The SaltThe Salt

What's On Your Plate

Soda delivery in Bosque de Chapultepec, Mexico City. Between 1989 and 2006, the consumption of sugary drinks increased by 60 percent per capita in Mexico. Omar Bárcena/Flickr hide caption

itoggle caption Omar Bárcena/Flickr

There's a growing body of evidence suggesting that compounds found in cocoa beans, called polyphenols, may help protect against heart disease. Philippe Huguen/AFP/Getty Images hide caption

itoggle caption Philippe Huguen/AFP/Getty Images

Microwave popcorn containing trans fats from November 2013. The Grocery Manufacturers Association says the industry has lowered the amount of trans fat added to food products by more than 86 percent. But trans fats can still be found in some processed food items. Shannon Stapleton/Reuters/Landov hide caption

itoggle caption Shannon Stapleton/Reuters/Landov

Support NPR

Support NPR

NPR Shop

Support The Programs You Love

© NPR

Texas' agricultural commissioner wants to do away with a decade-old ban on deep fryers and soda machines in schools. Josh Banks/iStockphoto hide caption

itoggle caption Josh Banks/iStockphoto

Chef Eric David Corradetti presents dinner to residents at the Bethlehem Woods senior living facility in La Grange Park, Ill. His kitchen emphasizes fresh produce and meats and meals made from scratch. Courtesy of Unidine hide caption

itoggle caption Courtesy of Unidine

Why did a deliberately bad study showing the weight-loss benefits of chocolate get picked up by many news outlets? Science journalist John Bohannon — the man behind the study — says reporting on junk nutrition studies happens all the time. iStockphoto hide caption

itoggle caption iStockphoto

Various food items that contained trans fats in November 2013. That month, the Food and Drug Administration first announced plans to ban partially hydrogenated vegetable oils from all food products. A final rule is expected any day now. Scott Olson/Getty Images hide caption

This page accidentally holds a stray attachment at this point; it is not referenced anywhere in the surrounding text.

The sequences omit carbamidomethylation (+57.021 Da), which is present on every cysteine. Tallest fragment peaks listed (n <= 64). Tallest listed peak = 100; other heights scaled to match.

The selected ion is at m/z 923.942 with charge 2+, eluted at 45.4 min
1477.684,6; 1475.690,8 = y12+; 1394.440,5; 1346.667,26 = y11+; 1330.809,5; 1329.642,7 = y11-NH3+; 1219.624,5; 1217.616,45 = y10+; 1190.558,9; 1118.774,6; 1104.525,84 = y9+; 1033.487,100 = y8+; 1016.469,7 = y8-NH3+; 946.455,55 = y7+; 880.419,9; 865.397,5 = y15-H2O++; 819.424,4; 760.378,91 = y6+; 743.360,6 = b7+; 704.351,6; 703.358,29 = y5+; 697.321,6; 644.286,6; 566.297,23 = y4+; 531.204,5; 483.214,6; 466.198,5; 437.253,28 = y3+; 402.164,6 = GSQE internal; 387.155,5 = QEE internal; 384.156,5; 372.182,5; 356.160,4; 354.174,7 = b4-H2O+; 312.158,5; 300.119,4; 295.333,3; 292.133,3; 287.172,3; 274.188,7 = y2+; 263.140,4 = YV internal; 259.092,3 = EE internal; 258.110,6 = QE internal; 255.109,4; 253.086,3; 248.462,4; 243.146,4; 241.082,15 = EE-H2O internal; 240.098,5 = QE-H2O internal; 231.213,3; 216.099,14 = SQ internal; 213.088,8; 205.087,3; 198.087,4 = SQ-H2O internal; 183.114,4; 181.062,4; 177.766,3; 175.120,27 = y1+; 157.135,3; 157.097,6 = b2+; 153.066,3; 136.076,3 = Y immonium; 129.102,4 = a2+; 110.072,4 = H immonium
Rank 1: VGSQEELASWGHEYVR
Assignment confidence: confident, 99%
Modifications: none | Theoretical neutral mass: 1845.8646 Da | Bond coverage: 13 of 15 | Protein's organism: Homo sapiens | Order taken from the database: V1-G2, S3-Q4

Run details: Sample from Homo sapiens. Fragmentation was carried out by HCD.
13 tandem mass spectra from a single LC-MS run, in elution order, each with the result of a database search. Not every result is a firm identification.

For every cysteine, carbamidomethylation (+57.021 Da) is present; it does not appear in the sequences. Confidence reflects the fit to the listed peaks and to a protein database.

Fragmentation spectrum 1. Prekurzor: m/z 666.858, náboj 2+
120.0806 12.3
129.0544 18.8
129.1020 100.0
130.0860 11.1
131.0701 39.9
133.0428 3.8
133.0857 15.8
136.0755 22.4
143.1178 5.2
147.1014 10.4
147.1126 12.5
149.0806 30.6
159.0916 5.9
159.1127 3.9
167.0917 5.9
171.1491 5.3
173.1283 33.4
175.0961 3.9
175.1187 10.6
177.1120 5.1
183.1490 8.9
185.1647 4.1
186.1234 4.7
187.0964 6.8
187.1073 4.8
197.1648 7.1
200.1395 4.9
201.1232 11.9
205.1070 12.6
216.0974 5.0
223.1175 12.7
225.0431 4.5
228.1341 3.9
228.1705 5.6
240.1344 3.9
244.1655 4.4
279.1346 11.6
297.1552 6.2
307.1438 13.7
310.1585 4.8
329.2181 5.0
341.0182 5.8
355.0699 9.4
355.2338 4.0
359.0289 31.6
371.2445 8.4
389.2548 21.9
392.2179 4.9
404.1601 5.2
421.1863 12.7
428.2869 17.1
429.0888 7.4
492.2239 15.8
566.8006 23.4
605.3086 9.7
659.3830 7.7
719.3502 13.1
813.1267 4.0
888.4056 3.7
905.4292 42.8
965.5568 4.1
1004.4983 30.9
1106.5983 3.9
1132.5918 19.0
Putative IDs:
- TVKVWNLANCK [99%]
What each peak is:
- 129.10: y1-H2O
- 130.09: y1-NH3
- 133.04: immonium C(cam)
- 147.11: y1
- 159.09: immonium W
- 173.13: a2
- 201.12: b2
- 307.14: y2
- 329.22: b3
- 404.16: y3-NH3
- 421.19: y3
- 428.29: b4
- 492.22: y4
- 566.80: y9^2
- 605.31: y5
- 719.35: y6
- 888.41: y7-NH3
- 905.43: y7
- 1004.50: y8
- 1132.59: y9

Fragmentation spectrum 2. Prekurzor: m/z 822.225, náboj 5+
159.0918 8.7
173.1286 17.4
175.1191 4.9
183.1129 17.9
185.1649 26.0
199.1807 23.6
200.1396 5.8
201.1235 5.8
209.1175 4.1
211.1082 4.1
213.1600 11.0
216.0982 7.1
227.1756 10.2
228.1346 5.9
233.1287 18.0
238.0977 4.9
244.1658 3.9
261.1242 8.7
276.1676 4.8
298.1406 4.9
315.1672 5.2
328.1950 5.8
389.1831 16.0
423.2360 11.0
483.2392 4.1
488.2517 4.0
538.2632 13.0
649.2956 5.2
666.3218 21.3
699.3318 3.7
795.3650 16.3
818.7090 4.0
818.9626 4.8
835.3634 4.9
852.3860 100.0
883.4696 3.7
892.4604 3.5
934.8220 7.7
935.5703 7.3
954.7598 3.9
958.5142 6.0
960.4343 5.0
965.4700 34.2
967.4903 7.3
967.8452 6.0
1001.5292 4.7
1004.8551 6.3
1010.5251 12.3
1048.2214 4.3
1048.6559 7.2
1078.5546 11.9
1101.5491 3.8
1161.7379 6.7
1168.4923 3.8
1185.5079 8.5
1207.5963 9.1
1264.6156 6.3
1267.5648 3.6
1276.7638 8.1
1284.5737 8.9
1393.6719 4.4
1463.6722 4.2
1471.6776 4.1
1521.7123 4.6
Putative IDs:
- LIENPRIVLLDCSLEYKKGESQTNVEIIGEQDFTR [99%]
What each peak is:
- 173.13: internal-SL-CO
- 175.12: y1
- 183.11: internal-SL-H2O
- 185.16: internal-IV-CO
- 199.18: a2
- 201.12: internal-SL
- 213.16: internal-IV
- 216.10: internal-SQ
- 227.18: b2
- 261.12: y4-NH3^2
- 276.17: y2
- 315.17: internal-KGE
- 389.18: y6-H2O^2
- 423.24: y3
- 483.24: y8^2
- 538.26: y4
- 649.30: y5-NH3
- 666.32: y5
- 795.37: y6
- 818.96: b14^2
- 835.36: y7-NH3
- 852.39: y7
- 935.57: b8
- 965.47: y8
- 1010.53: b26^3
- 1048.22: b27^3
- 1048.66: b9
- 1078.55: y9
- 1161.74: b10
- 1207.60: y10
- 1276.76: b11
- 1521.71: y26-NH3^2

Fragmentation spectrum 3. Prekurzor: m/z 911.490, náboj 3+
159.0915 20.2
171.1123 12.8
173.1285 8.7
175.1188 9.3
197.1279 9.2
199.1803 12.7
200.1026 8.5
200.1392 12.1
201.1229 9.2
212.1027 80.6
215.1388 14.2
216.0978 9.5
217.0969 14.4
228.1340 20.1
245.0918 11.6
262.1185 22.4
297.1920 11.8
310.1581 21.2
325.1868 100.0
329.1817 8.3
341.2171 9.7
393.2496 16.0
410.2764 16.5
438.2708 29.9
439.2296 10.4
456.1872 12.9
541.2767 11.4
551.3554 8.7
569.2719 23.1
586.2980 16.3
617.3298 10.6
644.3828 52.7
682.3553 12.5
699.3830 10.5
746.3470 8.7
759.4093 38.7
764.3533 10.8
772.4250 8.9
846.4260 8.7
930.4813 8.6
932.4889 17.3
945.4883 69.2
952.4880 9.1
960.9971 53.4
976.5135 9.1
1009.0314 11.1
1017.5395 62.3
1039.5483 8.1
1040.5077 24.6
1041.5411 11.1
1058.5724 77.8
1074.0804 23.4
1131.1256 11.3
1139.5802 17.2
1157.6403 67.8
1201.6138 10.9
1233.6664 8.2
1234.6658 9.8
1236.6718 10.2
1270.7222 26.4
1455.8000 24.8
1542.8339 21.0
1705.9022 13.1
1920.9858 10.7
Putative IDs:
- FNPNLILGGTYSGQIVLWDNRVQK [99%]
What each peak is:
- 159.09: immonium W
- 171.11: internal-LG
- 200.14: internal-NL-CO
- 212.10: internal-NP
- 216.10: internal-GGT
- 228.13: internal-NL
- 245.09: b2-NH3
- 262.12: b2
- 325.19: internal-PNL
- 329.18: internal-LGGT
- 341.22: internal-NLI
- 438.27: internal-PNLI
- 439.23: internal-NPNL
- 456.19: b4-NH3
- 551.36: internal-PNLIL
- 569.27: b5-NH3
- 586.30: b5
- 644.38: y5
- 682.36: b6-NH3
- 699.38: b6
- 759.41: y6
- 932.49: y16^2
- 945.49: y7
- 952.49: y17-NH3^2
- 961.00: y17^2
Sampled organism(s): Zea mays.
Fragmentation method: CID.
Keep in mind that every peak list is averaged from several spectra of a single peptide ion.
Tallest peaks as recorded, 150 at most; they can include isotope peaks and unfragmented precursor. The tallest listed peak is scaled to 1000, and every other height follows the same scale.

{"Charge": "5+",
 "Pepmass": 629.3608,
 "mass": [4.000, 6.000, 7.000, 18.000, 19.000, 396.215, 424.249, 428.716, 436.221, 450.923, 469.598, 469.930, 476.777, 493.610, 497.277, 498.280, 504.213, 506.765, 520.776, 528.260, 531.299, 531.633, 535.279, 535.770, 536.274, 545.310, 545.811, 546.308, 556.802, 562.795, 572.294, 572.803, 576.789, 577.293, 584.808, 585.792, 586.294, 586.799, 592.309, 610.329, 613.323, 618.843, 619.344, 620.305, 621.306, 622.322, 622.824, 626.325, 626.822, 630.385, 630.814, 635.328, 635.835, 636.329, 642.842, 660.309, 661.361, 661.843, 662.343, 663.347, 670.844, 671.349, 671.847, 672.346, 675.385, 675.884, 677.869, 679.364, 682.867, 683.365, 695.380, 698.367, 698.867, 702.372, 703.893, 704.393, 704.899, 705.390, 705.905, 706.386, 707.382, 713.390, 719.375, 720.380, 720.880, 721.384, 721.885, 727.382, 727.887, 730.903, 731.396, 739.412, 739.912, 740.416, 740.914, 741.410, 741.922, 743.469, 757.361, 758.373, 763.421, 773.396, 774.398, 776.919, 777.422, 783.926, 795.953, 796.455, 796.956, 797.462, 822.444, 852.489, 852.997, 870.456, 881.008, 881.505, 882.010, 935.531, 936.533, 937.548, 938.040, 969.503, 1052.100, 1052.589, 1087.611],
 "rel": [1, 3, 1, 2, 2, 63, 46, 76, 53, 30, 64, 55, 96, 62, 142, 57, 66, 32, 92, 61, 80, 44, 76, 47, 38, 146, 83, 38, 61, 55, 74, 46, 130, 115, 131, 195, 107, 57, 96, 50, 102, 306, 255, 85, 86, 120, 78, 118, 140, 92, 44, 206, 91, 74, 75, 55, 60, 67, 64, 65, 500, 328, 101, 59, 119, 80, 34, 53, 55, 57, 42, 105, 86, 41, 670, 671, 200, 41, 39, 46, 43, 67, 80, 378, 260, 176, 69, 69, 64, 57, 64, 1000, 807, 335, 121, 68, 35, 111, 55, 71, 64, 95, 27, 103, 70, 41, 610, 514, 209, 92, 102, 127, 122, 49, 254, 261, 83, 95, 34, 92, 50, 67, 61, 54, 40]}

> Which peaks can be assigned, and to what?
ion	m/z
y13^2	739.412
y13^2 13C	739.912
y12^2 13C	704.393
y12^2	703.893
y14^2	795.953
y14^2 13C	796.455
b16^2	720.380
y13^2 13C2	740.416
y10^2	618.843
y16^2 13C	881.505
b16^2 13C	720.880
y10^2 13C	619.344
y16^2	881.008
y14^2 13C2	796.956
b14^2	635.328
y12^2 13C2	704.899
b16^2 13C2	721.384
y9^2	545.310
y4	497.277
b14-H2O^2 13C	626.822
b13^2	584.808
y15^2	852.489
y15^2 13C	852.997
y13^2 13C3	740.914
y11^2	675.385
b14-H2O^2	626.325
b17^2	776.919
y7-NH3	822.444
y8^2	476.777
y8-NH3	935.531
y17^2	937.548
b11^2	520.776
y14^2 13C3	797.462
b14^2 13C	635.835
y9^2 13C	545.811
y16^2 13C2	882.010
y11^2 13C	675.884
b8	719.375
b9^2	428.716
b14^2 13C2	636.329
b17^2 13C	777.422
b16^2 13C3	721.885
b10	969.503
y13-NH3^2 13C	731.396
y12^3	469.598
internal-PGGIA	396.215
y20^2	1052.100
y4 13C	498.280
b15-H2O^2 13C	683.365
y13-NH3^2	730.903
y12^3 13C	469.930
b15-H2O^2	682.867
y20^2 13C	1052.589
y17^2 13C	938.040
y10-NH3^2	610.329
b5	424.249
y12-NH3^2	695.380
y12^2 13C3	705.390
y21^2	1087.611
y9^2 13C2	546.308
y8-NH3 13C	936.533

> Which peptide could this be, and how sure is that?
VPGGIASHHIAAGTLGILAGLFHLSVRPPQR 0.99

itoggle caption Scott Olson/Getty Images

Steaks on the grill at the Mercado del Puerto in Montevideo. So far there are no figures that show if the table salt ban, which was enacted a few years ago, is actually making a difference in Uruguayans' health. Travel Aficionado/Flickr hide caption

itoggle caption Travel Aficionado/Flickr

Numbat populations once dropped as low as 500 adults. To help save this endangered marsupial, the Perth Zoo has been rearing them in captivity for release back into the wild. But wild numbats eat only termites, which are too difficult to get in large quantities. So zoo staff have spent over a decade concocting a tasty and nutritious substitute. Helenabella via Wikimedia Commons hide caption

itoggle caption Helenabella via Wikimedia Commons

A whole range of foods in common in the Mediterranean diet — from fish to nuts to fruits and vegetables — are rich in antioxidants and may protect against cognitive decline. iStockphoto hide caption

itoggle caption iStockphoto

TV marketing that pushes foods high in salt, sugar and fat to children can put their long-term health at risk, according to past research. So has Big Food changed its ways? iStockphoto hide caption

itoggle caption iStockphoto

A pedestrian walks by a Panera Bread restaurant on June 3 in San Francisco. Panera Bread is set to remove artificial colors, flavors, sweeteners and preservatives from items on its menu by the end of 2016. Justin Sullivan/Getty Images hide caption

itoggle caption Justin Sullivan/Getty Images

Once the roots of the Eskimo potato got too tough to eat, Christopher McCandless started collecting the seeds in a plastic bag, says author Jon Krakauer. Photo courtesy of McCandless family hide caption

itoggle caption Photo courtesy of McCandless family

Back in 2012, Silver Diner — a fast-casual restaurant chain in Maryland and Virginia — completely overhauled its children's menu. Those changes helped dramatically improve the healthfulness of kids' meals ordered, a new study finds. Ron Cogswell/Flickr hide caption

itoggle caption Ron Cogswell/Flickr

In the Blue Zone of Okinawa, Japan, locals drink green tea with jasmine flowers and turmeric called shan-pien, which translates to "tea with a bit of scent." David McLain/Courtesy of Blue Zones hide caption

itoggle caption David McLain/Courtesy of Blue Zones

Food companies can make safety evaluations of their products in secret without ever telling the Food and Drug Administration. Luciano Lozano/Ikon Images/Corbis hide caption

itoggle caption Luciano Lozano/Ikon Images/Corbis

Performance nutrition experts recommend stopping at all the hydration stations for a quick fill-up of a sports drink to replenish the glycogen that's being burned during a marathon. iStockphoto hide caption

itoggle caption iStockphoto